Evolution of the growth hormone, prolactin, prolactin 2 and somatolactin family.

Ocampo Daza D, Larhammar D

Gen. Comp. Endocrinol. 264 (-) 94-112 [2018-08-01; online 2018-01-12]

Growth hormone (GH), prolactin (PRL), prolactin 2 (PRL2) and somatolactin (SL) belong to the same hormone family and have a wide repertoire of effects including development, osmoregulation, metabolism and stimulation of growth. Both the hormone and the receptor family have been proposed to have expanded by gene duplications in early vertebrate evolution. A key question is how hormone-receptor preferences have arisen among the duplicates. The first step to address this is to determine the time window for these duplications. Specifically, we aimed to see if duplications resulted from the two basal vertebrate tetraploidizations (1R and 2R). GH family genes from a broad range of vertebrate genomes were investigated using a combination of sequence-based phylogenetic analyses and comparisons of synteny. We conclude that the PRL and PRL2 genes arose from a common ancestor in 1R/2R, as shown by neighboring gene families. No other gene duplicates were preserved from these tetraploidization events. The ancestral genes that would give rise to GH and PRL/PRL2 arose from an earlier duplication; most likely a local gene duplication as they are syntenic in several species. Likewise, some evidence suggests that SL arose from a local duplication of an ancestral GH/SL gene in the same time window, explaining the lack of similarity in chromosomal neighbors to GH, PRL or PRL2. Thus, the basic triplet of ancestral GH, PRL/PRL2 and SL genes appear to be unexpectedly ancient. Following 1R/2R, only SL was duplicated in the teleost-specific tetraploidization 3R, resulting in SLa and SLb. These time windows contrast with our recent report that the corresponding receptor genes GHR and PRLR arose through a local duplication in jawed vertebrates and that both receptor genes duplicated further in 3R, which reveals a surprising asynchrony in hormone and receptor gene duplications.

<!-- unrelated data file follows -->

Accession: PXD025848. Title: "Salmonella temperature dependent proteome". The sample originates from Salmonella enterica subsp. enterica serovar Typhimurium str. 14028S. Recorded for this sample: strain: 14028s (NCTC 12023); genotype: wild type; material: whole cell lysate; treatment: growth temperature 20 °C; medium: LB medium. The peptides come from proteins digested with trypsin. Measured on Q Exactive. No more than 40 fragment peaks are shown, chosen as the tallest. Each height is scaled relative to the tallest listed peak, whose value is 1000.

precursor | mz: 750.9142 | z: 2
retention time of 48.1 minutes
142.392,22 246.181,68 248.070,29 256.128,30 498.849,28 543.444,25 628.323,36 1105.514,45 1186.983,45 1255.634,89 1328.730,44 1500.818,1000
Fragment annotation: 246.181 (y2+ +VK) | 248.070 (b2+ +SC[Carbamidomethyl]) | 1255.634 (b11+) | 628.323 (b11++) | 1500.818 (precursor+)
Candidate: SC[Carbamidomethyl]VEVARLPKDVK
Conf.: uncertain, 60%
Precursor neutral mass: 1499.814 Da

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PubMed 29339183

DOI 10.1016/j.ygcen.2018.01.007

Crossref 10.1016/j.ygcen.2018.01.007

S0016-6480(17)30507-5